To monitor for adverse events from immunotherapies, Jayram’s staff schedules telehealth appointments between the infusions.

“With checkpoint inhibitors, small things can become big things in terms of [adverse] effects. The treatment team needs to be proactive in monitoring response and prioritize patient-provider communication,” Jayram said. “Telehealth has proven to be a great tool for monitoring, especially during [coronavirus disease 2019], when patients do not want to be coming to the office very frequently.”

Regarding reimbursement for FDA-approved immunotherapies, it has not been a problem for Shore’s practice.

“For appropriate FDA-approved indications, I have had no difficulty getting reimbursement for all 5 of the checkpoint inhibitors that have come onto the market since 2015. I have used all of them [including] ipilimumab,” Shore said.

Although reimbursement is not usually a major concern, private groups outside a hospital setting still have some operational considerations. Margins tend to be small, and there is some risk because groups generally buy the drugs first and bill the patient’s insurance later, according to Jayram.

Nevertheless, given the trend in urologic cancer therapy to include immunotherapy when appropriate in patients’ treatment, broadening treatment offerings is something that all urology practices should consider.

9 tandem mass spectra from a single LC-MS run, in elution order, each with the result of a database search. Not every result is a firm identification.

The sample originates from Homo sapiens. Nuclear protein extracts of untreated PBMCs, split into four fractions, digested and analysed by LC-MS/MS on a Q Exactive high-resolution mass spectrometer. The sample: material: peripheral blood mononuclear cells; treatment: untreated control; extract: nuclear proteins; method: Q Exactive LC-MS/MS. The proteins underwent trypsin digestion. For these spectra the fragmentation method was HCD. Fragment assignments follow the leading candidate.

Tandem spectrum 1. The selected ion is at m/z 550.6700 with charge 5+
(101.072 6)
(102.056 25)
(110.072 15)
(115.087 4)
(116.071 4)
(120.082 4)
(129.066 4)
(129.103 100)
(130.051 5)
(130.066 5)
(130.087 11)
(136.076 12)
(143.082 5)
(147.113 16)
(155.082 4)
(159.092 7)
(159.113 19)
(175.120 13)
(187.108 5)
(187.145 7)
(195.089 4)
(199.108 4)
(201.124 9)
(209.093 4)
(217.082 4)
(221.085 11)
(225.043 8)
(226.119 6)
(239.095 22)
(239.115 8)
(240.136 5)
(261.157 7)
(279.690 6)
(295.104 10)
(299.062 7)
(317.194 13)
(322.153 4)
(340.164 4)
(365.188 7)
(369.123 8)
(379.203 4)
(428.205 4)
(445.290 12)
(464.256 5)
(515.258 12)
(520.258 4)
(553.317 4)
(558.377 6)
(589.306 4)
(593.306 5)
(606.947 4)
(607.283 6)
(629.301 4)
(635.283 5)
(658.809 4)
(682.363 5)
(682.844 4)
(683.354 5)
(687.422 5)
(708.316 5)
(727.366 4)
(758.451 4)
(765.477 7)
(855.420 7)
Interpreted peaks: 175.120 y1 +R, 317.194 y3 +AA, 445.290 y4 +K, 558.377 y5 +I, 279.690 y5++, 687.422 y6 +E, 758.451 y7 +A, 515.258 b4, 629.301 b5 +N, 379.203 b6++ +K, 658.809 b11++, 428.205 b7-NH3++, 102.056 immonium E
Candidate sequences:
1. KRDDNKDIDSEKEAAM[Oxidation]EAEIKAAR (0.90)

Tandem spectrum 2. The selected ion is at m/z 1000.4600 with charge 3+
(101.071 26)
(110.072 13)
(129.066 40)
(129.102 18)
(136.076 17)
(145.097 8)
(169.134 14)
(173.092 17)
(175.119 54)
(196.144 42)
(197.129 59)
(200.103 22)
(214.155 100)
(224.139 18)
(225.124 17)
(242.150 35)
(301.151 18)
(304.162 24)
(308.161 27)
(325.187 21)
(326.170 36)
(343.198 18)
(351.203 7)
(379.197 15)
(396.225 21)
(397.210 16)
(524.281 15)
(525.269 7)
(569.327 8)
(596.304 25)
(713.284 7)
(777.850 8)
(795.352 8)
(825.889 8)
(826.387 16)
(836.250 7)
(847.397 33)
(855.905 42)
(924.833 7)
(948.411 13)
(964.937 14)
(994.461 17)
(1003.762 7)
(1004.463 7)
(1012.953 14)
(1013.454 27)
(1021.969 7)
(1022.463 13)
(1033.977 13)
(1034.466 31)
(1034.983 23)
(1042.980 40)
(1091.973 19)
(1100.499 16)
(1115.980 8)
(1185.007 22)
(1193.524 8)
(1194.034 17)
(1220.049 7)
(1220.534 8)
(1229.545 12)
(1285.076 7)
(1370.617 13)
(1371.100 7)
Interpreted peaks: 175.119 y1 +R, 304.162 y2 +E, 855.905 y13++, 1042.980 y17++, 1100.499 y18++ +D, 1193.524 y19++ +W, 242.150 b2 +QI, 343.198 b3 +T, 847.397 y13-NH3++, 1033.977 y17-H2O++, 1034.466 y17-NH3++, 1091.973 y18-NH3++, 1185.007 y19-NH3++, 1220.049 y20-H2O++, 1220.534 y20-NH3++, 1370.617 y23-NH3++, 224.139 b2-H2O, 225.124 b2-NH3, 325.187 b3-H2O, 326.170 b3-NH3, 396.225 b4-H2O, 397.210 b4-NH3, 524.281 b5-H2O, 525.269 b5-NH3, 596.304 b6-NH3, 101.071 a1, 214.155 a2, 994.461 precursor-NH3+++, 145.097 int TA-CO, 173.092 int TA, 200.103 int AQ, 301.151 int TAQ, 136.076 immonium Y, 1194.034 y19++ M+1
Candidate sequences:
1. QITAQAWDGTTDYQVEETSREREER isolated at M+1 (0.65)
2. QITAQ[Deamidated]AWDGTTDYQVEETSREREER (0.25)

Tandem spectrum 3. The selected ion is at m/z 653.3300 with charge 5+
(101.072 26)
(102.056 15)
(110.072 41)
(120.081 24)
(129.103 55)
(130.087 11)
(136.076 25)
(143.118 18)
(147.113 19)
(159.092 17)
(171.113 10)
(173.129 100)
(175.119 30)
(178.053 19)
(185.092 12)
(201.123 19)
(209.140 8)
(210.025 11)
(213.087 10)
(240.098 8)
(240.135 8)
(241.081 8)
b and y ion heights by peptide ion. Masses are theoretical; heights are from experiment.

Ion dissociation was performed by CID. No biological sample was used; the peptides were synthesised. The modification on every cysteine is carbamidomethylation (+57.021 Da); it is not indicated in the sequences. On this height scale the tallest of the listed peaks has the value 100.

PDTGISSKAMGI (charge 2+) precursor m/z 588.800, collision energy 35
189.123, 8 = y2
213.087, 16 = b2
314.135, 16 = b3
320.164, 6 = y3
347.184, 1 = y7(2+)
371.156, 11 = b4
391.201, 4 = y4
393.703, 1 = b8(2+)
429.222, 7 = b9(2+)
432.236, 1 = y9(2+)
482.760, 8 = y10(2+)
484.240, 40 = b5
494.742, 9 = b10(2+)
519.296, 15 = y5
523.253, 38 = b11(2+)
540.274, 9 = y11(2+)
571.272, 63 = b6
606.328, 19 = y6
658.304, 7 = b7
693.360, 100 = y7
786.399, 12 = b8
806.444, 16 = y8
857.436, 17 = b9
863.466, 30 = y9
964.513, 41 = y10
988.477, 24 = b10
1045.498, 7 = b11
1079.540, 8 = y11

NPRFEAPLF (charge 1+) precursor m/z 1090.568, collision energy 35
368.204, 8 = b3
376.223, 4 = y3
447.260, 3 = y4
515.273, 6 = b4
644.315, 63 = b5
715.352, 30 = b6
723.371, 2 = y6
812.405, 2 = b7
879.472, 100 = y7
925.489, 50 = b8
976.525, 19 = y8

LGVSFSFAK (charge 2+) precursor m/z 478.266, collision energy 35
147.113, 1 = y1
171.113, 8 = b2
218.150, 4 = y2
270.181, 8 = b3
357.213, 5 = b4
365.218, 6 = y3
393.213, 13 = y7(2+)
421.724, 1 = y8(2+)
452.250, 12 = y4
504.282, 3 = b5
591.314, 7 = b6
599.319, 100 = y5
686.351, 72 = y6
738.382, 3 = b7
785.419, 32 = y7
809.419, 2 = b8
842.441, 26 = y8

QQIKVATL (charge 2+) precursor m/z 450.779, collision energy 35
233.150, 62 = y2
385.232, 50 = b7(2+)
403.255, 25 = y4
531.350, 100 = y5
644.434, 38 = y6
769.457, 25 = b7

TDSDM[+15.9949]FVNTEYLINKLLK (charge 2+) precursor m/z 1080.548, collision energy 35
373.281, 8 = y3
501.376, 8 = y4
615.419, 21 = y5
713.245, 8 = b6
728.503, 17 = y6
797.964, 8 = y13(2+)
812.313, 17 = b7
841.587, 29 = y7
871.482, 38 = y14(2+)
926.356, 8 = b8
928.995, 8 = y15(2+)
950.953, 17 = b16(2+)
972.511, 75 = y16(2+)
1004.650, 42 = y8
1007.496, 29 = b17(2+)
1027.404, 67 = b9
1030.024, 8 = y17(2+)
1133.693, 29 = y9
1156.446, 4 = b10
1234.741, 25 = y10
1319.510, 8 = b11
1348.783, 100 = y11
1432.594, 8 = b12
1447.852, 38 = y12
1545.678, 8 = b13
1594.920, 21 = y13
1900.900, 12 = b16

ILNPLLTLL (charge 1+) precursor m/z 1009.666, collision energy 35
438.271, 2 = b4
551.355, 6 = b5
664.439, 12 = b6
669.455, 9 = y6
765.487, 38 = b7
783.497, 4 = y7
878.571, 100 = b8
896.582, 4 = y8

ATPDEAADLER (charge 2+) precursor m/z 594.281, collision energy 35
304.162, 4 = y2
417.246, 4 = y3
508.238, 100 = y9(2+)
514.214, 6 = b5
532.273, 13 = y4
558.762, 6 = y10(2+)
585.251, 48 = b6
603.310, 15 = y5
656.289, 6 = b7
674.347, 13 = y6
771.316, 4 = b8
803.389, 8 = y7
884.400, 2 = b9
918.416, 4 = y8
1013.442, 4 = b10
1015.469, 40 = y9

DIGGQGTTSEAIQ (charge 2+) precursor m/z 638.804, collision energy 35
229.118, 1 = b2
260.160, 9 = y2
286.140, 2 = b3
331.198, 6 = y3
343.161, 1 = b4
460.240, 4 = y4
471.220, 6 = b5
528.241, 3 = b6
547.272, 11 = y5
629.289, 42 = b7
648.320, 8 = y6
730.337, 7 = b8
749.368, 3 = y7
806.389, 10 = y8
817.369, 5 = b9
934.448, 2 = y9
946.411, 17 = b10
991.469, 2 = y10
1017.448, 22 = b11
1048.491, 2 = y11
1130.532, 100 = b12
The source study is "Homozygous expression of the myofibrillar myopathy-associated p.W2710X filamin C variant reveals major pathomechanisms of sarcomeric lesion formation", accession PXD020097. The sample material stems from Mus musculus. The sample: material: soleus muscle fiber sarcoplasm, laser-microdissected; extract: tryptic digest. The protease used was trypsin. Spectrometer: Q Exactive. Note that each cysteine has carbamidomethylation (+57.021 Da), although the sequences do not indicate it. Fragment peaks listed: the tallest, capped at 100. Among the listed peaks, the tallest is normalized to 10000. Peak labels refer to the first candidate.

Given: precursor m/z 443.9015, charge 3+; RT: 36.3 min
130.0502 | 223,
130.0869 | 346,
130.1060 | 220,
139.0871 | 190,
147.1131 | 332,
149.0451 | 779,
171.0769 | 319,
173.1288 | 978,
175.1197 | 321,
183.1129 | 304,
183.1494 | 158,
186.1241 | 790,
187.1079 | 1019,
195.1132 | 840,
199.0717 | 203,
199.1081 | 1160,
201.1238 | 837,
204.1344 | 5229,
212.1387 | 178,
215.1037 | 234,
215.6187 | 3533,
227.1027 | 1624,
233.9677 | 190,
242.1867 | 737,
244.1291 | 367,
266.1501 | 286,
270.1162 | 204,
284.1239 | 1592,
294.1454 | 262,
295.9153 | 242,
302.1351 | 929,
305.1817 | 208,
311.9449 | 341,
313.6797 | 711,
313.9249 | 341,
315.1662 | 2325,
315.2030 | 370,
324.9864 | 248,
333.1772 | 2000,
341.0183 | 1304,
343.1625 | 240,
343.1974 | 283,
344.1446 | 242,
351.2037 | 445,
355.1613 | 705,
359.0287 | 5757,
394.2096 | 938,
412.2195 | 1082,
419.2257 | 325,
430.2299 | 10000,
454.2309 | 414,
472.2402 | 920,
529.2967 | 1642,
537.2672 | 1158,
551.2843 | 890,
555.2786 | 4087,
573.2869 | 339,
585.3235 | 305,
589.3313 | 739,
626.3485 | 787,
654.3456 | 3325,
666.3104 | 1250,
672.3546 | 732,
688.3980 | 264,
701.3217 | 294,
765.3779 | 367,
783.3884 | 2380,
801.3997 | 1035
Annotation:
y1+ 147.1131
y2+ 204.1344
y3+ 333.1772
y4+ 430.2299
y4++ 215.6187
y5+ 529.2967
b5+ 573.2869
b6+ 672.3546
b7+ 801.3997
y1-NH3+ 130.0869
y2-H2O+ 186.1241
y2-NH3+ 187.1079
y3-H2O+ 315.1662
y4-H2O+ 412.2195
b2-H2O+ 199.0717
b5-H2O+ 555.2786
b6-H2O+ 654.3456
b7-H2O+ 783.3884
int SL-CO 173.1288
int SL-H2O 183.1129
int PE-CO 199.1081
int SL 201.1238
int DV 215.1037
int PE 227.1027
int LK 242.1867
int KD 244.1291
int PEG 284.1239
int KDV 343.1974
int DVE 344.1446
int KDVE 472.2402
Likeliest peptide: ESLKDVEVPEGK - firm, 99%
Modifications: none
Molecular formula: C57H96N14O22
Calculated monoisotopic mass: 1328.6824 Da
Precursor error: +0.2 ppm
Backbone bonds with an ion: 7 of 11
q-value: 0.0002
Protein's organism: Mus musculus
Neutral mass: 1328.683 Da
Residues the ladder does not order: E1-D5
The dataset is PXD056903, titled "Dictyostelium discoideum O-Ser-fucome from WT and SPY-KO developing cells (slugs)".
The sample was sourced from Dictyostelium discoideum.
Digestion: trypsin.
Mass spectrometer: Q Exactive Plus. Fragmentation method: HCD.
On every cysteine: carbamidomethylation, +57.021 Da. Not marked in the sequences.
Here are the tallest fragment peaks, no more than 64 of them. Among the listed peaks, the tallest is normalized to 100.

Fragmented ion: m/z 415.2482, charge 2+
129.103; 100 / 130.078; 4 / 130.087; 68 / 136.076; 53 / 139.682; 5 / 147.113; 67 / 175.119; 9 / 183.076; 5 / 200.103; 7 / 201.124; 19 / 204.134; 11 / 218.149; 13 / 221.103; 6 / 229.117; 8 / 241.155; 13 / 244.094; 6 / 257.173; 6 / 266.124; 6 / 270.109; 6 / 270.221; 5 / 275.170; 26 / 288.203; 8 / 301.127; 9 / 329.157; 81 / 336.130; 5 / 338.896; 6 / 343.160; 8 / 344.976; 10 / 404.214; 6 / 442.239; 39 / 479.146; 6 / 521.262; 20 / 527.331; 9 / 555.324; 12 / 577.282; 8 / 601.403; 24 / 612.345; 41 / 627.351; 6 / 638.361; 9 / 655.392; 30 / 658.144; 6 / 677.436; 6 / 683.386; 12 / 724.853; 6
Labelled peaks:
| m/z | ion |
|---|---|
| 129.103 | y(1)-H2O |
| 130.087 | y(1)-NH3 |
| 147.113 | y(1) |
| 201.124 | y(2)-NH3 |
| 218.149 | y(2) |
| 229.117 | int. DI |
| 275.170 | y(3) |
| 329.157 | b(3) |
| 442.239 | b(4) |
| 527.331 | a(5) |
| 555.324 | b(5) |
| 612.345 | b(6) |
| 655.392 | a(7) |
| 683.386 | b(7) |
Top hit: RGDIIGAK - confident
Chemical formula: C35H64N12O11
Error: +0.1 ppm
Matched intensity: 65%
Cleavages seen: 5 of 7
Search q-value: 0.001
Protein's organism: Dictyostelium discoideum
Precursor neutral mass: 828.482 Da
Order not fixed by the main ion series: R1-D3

“Instead of just offering a select-few treatment options, ideally you would like to be able to offer patients a whole menu of treatments and have an educated conversation regarding the risks and benefits for each of these treatment options,” Dickstein said.

Undoubtedly, it is an exciting time in uro-oncology and urology.

“Systemic therapies for cancer historically were utilized the most at the end stages of cancer. Now, because these treatments have fared so well, we are seeing novel new applications being brought into the localized setting,” Jayram said.

Immunotherapy will begin to replace some, but not all, therapeutic regimens used to treat urologic cancers.

“There seems to be less of a role in prostate cancer for checkpoint inhibitors than in bladder or kidney [cancers], but there is still a lot of ongoing work to try and figure that out,” Jayram said. “The bigger trend is [that] we are bringing these agents earlier into cancer pathways and combining them with other established local and systemic treatments. This approach is allowing more patients to receive and potentially benefit from these life-altering therapies.”